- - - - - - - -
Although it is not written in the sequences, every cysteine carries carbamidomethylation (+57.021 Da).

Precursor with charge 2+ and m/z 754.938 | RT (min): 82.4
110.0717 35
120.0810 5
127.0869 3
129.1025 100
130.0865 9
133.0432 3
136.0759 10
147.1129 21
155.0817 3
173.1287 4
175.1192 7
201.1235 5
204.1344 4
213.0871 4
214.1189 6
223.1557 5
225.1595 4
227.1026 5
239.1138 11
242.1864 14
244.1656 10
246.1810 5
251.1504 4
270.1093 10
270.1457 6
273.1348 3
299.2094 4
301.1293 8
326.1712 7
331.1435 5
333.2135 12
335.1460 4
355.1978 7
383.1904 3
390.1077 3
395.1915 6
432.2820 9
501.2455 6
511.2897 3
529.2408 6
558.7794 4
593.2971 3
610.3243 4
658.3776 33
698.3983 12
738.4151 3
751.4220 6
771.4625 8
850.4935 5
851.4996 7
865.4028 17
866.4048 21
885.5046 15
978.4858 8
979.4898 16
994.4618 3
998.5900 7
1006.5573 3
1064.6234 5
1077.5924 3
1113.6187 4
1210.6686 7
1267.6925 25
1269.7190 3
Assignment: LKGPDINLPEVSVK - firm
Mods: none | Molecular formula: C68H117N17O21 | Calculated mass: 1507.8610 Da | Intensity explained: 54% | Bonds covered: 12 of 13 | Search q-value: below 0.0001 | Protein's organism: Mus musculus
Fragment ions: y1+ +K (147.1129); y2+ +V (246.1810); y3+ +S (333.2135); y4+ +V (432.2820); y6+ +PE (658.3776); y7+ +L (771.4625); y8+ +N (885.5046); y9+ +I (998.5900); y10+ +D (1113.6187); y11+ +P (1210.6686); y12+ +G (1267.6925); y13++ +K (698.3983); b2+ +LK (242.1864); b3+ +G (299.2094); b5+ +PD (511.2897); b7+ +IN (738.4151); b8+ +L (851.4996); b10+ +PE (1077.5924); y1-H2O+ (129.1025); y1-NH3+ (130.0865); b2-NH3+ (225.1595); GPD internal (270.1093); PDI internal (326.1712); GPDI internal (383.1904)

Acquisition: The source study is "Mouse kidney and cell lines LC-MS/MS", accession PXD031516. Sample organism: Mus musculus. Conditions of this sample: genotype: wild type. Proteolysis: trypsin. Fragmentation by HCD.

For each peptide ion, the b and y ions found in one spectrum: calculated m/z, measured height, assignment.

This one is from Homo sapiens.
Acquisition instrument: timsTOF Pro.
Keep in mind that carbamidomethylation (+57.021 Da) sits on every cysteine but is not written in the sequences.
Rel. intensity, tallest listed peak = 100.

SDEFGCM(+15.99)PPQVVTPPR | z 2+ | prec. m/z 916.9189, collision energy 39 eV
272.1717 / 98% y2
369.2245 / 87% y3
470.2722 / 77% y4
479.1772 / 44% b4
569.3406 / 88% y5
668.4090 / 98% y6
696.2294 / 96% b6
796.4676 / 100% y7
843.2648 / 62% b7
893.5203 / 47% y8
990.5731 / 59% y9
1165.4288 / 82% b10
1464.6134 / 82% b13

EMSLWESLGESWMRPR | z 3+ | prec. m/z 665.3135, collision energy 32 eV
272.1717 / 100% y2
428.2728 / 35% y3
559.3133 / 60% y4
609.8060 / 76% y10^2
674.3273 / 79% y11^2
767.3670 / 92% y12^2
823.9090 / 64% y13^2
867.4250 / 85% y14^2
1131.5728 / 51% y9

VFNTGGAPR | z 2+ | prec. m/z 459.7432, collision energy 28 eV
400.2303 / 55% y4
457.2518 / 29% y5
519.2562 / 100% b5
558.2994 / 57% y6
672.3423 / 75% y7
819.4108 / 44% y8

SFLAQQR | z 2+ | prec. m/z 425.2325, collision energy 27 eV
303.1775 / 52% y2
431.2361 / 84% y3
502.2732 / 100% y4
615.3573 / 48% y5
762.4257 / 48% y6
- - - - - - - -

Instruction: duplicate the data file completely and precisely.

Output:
Although it is not written in the sequences, every cysteine carries carbamidomethylation (+57.021 Da).

Precursor with charge 2+ and m/z 754.938 | RT (min): 82.4
110.0717 35
120.0810 5
127.0869 3
129.1025 100
130.0865 9
133.0432 3
136.0759 10
147.1129 21
155.0817 3
173.1287 4
175.1192 7
201.1235 5
204.1344 4
213.0871 4
214.1189 6
223.1557 5
225.1595 4
227.1026 5
239.1138 11
242.1864 14
244.1656 10
246.1810 5
251.1504 4
270.1093 10
270.1457 6
273.1348 3
299.2094 4
301.1293 8
326.1712 7
331.1435 5
333.2135 12
335.1460 4
355.1978 7
383.1904 3
390.1077 3
395.1915 6
432.2820 9
501.2455 6
511.2897 3
529.2408 6
558.7794 4
593.2971 3
610.3243 4
658.3776 33
698.3983 12
738.4151 3
751.4220 6
771.4625 8
850.4935 5
851.4996 7
865.4028 17
866.4048 21
885.5046 15
978.4858 8
979.4898 16
994.4618 3
998.5900 7
1006.5573 3
1064.6234 5
1077.5924 3
1113.6187 4
1210.6686 7
1267.6925 25
1269.7190 3
Assignment: LKGPDINLPEVSVK - firm
Mods: none | Molecular formula: C68H117N17O21 | Calculated mass: 1507.8610 Da | Intensity explained: 54% | Bonds covered: 12 of 13 | Search q-value: below 0.0001 | Protein's organism: Mus musculus
Fragment ions: y1+ +K (147.1129); y2+ +V (246.1810); y3+ +S (333.2135); y4+ +V (432.2820); y6+ +PE (658.3776); y7+ +L (771.4625); y8+ +N (885.5046); y9+ +I (998.5900); y10+ +D (1113.6187); y11+ +P (1210.6686); y12+ +G (1267.6925); y13++ +K (698.3983); b2+ +LK (242.1864); b3+ +G (299.2094); b5+ +PD (511.2897); b7+ +IN (738.4151); b8+ +L (851.4996); b10+ +PE (1077.5924); y1-H2O+ (129.1025); y1-NH3+ (130.0865); b2-NH3+ (225.1595); GPD internal (270.1093); PDI internal (326.1712); GPDI internal (383.1904)

Acquisition: The source study is "Mouse kidney and cell lines LC-MS/MS", accession PXD031516. Sample organism: Mus musculus. Conditions of this sample: genotype: wild type. Proteolysis: trypsin. Fragmentation by HCD.

For each peptide ion, the b and y ions found in one spectrum: calculated m/z, measured height, assignment.

This one is from Homo sapiens.
Acquisition instrument: timsTOF Pro.
Keep in mind that carbamidomethylation (+57.021 Da) sits on every cysteine but is not written in the sequences.
Rel. intensity, tallest listed peak = 100.

SDEFGCM(+15.99)PPQVVTPPR | z 2+ | prec. m/z 916.9189, collision energy 39 eV
272.1717 / 98% y2
369.2245 / 87% y3
470.2722 / 77% y4
479.1772 / 44% b4
569.3406 / 88% y5
668.4090 / 98% y6
696.2294 / 96% b6
796.4676 / 100% y7
843.2648 / 62% b7
893.5203 / 47% y8
990.5731 / 59% y9
1165.4288 / 82% b10
1464.6134 / 82% b13

EMSLWESLGESWMRPR | z 3+ | prec. m/z 665.3135, collision energy 32 eV
272.1717 / 100% y2
428.2728 / 35% y3
559.3133 / 60% y4
609.8060 / 76% y10^2
674.3273 / 79% y11^2
767.3670 / 92% y12^2
823.9090 / 64% y13^2
867.4250 / 85% y14^2
1131.5728 / 51% y9

VFNTGGAPR | z 2+ | prec. m/z 459.7432, collision energy 28 eV
400.2303 / 55% y4
457.2518 / 29% y5
519.2562 / 100% b5
558.2994 / 57% y6
672.3423 / 75% y7
819.4108 / 44% y8

SFLAQQR | z 2+ | prec. m/z 425.2325, collision energy 27 eV
303.1775 / 52% y2
431.2361 / 84% y3
502.2732 / 100% y4
615.3573 / 48% y5
762.4257 / 48% y6